Spain, and in particular the Costa del Sol, is one of Europe’s most popular holiday destinations, and from Marbella, Puerto Banus, Benalmadena, Torremolinos, Mijas Costa, Fuengirola, San Pedro, Málaga or Estepona Ronda is only a short drive, between 45 minutes and 1hr 15minutes away, and is rated one of THE must-see destinations in Spain.
Aside from the small and compact size of the city of Ronda, everywhere can be reached on foot in less than 30 minutes walking, Ronda has also been home to people spanning 30,000-40,000 years, most of whom have left their mark in the form of nearby cave paintings, bronze age burial chambers, a ruined Roman city, and the Moorish quarter.
Ronda makes a perfect weekend getaway from the hustle and bustle of the Costa del Sol, in fact Rondeños have a word that describes their lifestyle, tranquila, very peaceful. It certainly describes Ronda well. Here’s a list of monuments you can see if you have 3-4 hours to wander around Ronda.
The Bullring (Plaza de Toros)
Often referred to as Spain’s largest and oldest bullring, it’s real significance is it’s beauty as an architectural wonder, and as the bullring where Pedro Romero, the father of modern bullfighting perfected his art. The museum of bullfighting is located under the seating in the rear of the building.
Ronda’s Plaza de Toros is owned by the Real Maestranza de Caballero de Ronda, and is an exceptional building that is open to the public. It contains 136 tuscan columns that hold the stands, and the entire plaza is built from rock quarried locally.
Yes, if you really want to, you can pretend to be a bull and run around the rueda, nobody will laugh, we’ve all done it.
The Puente Nuevo
Universally recognizable, the Puente Nuevo is one of Spain’s most photographed monuments and stands 98 metres above the tajo gorge. It’s a truly impressive site, all the more so because the rocks used to build the bridge were quarried from below on the river bed, and then hoisted into position using an innovative system of pulleys.
The bridge featured in Ernest Hemingway’s award winning novel “For Whom the Bell Tolls”, though we’ll leave it to your imagination to decide if his story was true.
Originally built when Ronda was an independent kingdom, the Mondragon Palace isn’t much to look at from outside, but inside contains the Municipal Museum of Ronda and some beautiful original courtyards and terraces.
It was from here that the Catholic Kings accepted the surrender of the last Muslim governor of Ronda in 1485, but since then the palace has reverted to more peaceful uses, in fact being a popular wedding venue for Rondeños and visitors alike.
Moorish King’s House and Gardens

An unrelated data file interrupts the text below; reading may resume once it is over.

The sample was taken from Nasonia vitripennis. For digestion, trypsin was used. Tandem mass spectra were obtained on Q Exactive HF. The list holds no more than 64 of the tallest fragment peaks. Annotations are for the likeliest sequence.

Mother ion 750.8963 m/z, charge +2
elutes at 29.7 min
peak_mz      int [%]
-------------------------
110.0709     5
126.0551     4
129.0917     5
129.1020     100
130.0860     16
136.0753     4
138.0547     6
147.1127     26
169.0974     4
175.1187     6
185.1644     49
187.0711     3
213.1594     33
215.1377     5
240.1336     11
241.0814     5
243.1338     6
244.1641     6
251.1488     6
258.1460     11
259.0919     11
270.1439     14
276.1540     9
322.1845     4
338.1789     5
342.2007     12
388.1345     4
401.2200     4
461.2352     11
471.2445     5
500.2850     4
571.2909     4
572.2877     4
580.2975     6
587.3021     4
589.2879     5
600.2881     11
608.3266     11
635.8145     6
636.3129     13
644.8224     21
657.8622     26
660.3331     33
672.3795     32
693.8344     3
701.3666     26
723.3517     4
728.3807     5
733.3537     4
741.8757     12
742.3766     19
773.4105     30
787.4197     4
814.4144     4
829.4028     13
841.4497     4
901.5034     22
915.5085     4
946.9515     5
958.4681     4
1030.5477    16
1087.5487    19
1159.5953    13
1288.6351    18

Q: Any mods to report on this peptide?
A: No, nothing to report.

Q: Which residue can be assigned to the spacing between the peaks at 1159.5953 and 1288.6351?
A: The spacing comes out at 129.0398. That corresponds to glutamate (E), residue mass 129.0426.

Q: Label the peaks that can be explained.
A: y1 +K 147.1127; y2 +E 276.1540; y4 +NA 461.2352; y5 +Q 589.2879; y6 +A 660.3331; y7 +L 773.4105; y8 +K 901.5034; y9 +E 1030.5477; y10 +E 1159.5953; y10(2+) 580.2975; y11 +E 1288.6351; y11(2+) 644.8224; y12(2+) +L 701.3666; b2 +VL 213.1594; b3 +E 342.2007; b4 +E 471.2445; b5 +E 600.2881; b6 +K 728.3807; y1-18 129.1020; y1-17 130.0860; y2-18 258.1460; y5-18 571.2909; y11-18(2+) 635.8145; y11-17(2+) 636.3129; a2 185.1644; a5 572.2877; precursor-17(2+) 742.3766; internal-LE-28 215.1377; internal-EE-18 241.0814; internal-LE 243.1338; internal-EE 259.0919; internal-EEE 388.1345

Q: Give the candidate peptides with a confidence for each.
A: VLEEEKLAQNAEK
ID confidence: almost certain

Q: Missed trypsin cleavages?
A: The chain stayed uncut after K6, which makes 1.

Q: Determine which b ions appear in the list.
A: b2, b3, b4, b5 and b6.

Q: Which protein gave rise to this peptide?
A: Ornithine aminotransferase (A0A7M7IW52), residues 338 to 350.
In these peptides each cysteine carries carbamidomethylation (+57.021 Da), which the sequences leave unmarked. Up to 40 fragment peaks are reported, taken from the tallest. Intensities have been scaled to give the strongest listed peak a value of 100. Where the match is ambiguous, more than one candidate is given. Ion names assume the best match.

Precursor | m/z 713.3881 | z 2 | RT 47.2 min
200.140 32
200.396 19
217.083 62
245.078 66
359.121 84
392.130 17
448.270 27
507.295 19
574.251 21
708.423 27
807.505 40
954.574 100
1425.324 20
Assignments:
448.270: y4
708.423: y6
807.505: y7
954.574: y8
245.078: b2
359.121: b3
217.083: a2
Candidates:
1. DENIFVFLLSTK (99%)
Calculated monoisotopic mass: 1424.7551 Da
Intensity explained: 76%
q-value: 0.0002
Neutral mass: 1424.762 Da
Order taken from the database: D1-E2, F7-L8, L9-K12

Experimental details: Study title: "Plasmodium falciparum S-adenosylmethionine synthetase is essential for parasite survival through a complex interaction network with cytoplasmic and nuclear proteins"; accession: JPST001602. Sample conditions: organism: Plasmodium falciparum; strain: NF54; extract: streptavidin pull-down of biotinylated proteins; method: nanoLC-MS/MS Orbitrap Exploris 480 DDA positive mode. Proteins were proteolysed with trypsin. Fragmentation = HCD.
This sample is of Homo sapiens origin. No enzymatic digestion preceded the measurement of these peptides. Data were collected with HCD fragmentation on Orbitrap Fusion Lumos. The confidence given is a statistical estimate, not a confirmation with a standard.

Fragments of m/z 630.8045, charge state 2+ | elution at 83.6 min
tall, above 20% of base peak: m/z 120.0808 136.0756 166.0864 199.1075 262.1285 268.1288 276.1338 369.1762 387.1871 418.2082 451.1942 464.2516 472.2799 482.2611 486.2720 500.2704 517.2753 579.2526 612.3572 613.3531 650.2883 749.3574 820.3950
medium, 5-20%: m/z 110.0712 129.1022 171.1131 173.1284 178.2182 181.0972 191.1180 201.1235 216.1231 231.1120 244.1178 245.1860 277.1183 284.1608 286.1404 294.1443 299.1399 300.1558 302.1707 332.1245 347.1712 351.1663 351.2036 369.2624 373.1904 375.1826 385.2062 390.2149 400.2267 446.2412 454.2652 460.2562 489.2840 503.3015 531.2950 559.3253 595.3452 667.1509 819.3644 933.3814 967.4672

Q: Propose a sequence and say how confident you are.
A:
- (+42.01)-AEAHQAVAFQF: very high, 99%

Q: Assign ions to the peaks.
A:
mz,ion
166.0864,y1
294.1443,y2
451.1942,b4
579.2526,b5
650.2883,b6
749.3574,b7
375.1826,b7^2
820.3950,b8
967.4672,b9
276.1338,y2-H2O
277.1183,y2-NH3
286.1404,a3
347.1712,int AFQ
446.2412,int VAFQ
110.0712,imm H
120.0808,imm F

Back in the early 20th century before war descended on Spain the Duquesa de Parcent owned several houses in the Moorish Quarter, the largest of them being her own residence which became known as the Casa del Rey Moro, the Moorish King’s House, owing to the impressive dungeon and fortress carved into the living rock beneath the palace.
Legend has it that during the Moorish era Christian slaves would be chained to the steps and made to pass jugs of water from the river to the city water tanks above. During the Duquesa’s ownership of the palace the terraced gardens were redesigned by Forestier in the style of French aristocratic gardens of the era.
Back in Moorish times, public baths were a very popular social setting, and also a mandatory stop for visitors to Ronda who were required to cleanse themselves physically and spiritually in the adjacent Mosque before being allowed to enter the city proper.
The Arab Baths in Ronda have undergone extensive renovations in recent times, including restoration of the gardens and making the baths accessible to mobility challenged people.
Getting to Ronda
The best way to visit Ronda from the Costa del Sol and many other cities is with a guided tour company. Viator.com has a large selection of trips to Ronda. Local guides who really know the area…. Have a look at the tours to Ronda here.
Coming to Ronda is easy, there are buses from Málaga several times per day, as well as buses from Torremolinos that pass through Marbella on their way to Ronda. Train services are also quite frequent from Málaga. Of course most people drive to Ronda, either using the San Pedro to Ronda road, or taking the road from Málaga to Coín and then following the signs to Campillos but turning off well before on the road to Ronda.
Arriving in Ronda can be confusing, the city has a ring road that is far out of town, but following the signs for the ‘Centro Cuidad’ on both roads will bring you to a large roundabout with a train line running over it. At this roundabout you’ll enter Ronda on the main dual carriageway through the city known as Avenida de Málaga, and the very end of which you’ll find the huge underground carpark “Parking Martinez Astein”.
From the carpark, exit at Avde de Málaga, and you’ll find yourself standing at the top end of a long pedestrianised street, this is Carrera Espinel, loving known locally as La Bola. Walk to the very end of this street (around 800m) and you’ll be standing directly opposite Ronda’s famous bullring, the Plaza de Toros.